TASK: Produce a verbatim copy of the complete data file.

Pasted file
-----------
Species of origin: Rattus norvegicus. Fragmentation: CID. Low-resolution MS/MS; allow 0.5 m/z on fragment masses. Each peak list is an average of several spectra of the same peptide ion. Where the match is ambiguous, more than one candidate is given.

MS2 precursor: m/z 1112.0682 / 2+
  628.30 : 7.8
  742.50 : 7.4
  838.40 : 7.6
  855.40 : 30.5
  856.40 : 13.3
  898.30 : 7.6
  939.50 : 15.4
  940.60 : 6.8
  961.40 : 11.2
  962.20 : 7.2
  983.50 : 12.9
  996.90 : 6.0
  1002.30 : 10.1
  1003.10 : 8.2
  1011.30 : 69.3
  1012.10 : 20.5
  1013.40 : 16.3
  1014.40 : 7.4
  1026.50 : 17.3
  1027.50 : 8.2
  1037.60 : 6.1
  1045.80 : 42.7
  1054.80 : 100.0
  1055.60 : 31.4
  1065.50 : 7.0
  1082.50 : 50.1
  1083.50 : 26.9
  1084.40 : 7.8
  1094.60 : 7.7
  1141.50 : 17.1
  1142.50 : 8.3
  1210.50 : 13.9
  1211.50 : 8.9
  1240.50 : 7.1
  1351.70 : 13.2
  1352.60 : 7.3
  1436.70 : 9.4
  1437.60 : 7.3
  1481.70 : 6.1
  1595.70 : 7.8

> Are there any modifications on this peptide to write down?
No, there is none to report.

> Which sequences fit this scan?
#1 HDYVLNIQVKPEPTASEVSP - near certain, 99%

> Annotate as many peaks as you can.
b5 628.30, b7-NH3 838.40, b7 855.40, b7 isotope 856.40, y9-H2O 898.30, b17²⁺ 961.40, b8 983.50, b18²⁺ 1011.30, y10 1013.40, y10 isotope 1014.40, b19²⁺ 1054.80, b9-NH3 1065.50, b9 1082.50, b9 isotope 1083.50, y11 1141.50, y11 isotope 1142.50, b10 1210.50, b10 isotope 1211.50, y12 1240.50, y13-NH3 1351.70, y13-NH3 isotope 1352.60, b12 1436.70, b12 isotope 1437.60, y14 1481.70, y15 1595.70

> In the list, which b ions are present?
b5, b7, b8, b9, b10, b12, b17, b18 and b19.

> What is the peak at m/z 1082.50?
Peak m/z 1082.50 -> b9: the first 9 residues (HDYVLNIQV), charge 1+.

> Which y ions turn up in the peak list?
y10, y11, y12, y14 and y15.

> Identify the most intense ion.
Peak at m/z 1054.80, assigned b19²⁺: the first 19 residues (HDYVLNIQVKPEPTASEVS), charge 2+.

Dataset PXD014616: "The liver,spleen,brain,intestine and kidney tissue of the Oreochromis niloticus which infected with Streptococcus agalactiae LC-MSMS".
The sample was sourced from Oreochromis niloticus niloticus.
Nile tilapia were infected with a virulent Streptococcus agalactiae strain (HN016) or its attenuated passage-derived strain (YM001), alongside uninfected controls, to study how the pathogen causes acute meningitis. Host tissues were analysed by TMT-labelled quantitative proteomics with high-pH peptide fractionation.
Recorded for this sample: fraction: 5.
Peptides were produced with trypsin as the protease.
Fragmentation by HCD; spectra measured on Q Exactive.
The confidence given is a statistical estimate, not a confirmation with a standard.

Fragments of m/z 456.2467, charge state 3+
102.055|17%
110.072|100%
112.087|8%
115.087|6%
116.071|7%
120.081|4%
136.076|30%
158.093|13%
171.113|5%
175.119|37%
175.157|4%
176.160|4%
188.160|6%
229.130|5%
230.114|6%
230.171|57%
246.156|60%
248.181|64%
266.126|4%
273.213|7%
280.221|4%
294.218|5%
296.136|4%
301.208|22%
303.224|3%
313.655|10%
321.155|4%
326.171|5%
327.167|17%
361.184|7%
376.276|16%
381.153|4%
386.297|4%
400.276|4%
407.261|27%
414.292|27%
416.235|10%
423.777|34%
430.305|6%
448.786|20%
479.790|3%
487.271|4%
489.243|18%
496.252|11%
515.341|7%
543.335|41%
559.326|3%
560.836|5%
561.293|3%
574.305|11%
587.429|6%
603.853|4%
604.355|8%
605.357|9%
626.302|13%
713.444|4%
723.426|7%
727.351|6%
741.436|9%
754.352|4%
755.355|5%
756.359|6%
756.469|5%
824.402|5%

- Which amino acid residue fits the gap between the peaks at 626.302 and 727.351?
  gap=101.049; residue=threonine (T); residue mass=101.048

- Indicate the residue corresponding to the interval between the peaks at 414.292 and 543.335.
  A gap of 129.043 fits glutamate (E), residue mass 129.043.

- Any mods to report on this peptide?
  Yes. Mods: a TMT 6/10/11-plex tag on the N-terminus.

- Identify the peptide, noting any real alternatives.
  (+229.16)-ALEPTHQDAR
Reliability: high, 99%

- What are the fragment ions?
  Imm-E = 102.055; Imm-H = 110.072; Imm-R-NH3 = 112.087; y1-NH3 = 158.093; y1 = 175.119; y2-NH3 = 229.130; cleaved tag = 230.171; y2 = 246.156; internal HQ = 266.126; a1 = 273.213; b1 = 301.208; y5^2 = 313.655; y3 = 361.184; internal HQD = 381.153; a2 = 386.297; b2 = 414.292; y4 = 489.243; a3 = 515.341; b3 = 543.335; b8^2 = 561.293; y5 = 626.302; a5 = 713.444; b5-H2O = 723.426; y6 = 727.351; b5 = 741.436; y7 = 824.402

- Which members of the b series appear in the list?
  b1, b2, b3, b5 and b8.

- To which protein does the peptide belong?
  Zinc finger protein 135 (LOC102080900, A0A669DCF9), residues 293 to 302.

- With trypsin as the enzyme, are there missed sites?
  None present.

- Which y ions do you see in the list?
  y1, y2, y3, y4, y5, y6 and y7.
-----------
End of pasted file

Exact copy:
Species of origin: Rattus norvegicus. Fragmentation: CID. Low-resolution MS/MS; allow 0.5 m/z on fragment masses. Each peak list is an average of several spectra of the same peptide ion. Where the match is ambiguous, more than one candidate is given.

MS2 precursor: m/z 1112.0682 / 2+
  628.30 : 7.8
  742.50 : 7.4
  838.40 : 7.6
  855.40 : 30.5
  856.40 : 13.3
  898.30 : 7.6
  939.50 : 15.4
  940.60 : 6.8
  961.40 : 11.2
  962.20 : 7.2
  983.50 : 12.9
  996.90 : 6.0
  1002.30 : 10.1
  1003.10 : 8.2
  1011.30 : 69.3
  1012.10 : 20.5
  1013.40 : 16.3
  1014.40 : 7.4
  1026.50 : 17.3
  1027.50 : 8.2
  1037.60 : 6.1
  1045.80 : 42.7
  1054.80 : 100.0
  1055.60 : 31.4
  1065.50 : 7.0
  1082.50 : 50.1
  1083.50 : 26.9
  1084.40 : 7.8
  1094.60 : 7.7
  1141.50 : 17.1
  1142.50 : 8.3
  1210.50 : 13.9
  1211.50 : 8.9
  1240.50 : 7.1
  1351.70 : 13.2
  1352.60 : 7.3
  1436.70 : 9.4
  1437.60 : 7.3
  1481.70 : 6.1
  1595.70 : 7.8

> Are there any modifications on this peptide to write down?
No, there is none to report.

> Which sequences fit this scan?
#1 HDYVLNIQVKPEPTASEVSP - near certain, 99%

> Annotate as many peaks as you can.
b5 628.30, b7-NH3 838.40, b7 855.40, b7 isotope 856.40, y9-H2O 898.30, b17²⁺ 961.40, b8 983.50, b18²⁺ 1011.30, y10 1013.40, y10 isotope 1014.40, b19²⁺ 1054.80, b9-NH3 1065.50, b9 1082.50, b9 isotope 1083.50, y11 1141.50, y11 isotope 1142.50, b10 1210.50, b10 isotope 1211.50, y12 1240.50, y13-NH3 1351.70, y13-NH3 isotope 1352.60, b12 1436.70, b12 isotope 1437.60, y14 1481.70, y15 1595.70

> In the list, which b ions are present?
b5, b7, b8, b9, b10, b12, b17, b18 and b19.

> What is the peak at m/z 1082.50?
Peak m/z 1082.50 -> b9: the first 9 residues (HDYVLNIQV), charge 1+.

> Which y ions turn up in the peak list?
y10, y11, y12, y14 and y15.

> Identify the most intense ion.
Peak at m/z 1054.80, assigned b19²⁺: the first 19 residues (HDYVLNIQVKPEPTASEVS), charge 2+.

Dataset PXD014616: "The liver,spleen,brain,intestine and kidney tissue of the Oreochromis niloticus which infected with Streptococcus agalactiae LC-MSMS".
The sample was sourced from Oreochromis niloticus niloticus.
Nile tilapia were infected with a virulent Streptococcus agalactiae strain (HN016) or its attenuated passage-derived strain (YM001), alongside uninfected controls, to study how the pathogen causes acute meningitis. Host tissues were analysed by TMT-labelled quantitative proteomics with high-pH peptide fractionation.
Recorded for this sample: fraction: 5.
Peptides were produced with trypsin as the protease.
Fragmentation by HCD; spectra measured on Q Exactive.
The confidence given is a statistical estimate, not a confirmation with a standard.

Fragments of m/z 456.2467, charge state 3+
102.055|17%
110.072|100%
112.087|8%
115.087|6%
116.071|7%
120.081|4%
136.076|30%
158.093|13%
171.113|5%
175.119|37%
175.157|4%
176.160|4%
188.160|6%
229.130|5%
230.114|6%
230.171|57%
246.156|60%
248.181|64%
266.126|4%
273.213|7%
280.221|4%
294.218|5%
296.136|4%
301.208|22%
303.224|3%
313.655|10%
321.155|4%
326.171|5%
327.167|17%
361.184|7%
376.276|16%
381.153|4%
386.297|4%
400.276|4%
407.261|27%
414.292|27%
416.235|10%
423.777|34%
430.305|6%
448.786|20%
479.790|3%
487.271|4%
489.243|18%
496.252|11%
515.341|7%
543.335|41%
559.326|3%
560.836|5%
561.293|3%
574.305|11%
587.429|6%
603.853|4%
604.355|8%
605.357|9%
626.302|13%
713.444|4%
723.426|7%
727.351|6%
741.436|9%
754.352|4%
755.355|5%
756.359|6%
756.469|5%
824.402|5%

- Which amino acid residue fits the gap between the peaks at 626.302 and 727.351?
  gap=101.049; residue=threonine (T); residue mass=101.048

- Indicate the residue corresponding to the interval between the peaks at 414.292 and 543.335.
  A gap of 129.043 fits glutamate (E), residue mass 129.043.

- Any mods to report on this peptide?
  Yes. Mods: a TMT 6/10/11-plex tag on the N-terminus.

- Identify the peptide, noting any real alternatives.
  (+229.16)-ALEPTHQDAR
Reliability: high, 99%

- What are the fragment ions?
  Imm-E = 102.055; Imm-H = 110.072; Imm-R-NH3 = 112.087; y1-NH3 = 158.093; y1 = 175.119; y2-NH3 = 229.130; cleaved tag = 230.171; y2 = 246.156; internal HQ = 266.126; a1 = 273.213; b1 = 301.208; y5^2 = 313.655; y3 = 361.184; internal HQD = 381.153; a2 = 386.297; b2 = 414.292; y4 = 489.243; a3 = 515.341; b3 = 543.335; b8^2 = 561.293; y5 = 626.302; a5 = 713.444; b5-H2O = 723.426; y6 = 727.351; b5 = 741.436; y7 = 824.402

- Which members of the b series appear in the list?
  b1, b2, b3, b5 and b8.

- To which protein does the peptide belong?
  Zinc finger protein 135 (LOC102080900, A0A669DCF9), residues 293 to 302.

- With trypsin as the enzyme, are there missed sites?
  None present.

- Which y ions do you see in the list?
  y1, y2, y3, y4, y5, y6 and y7.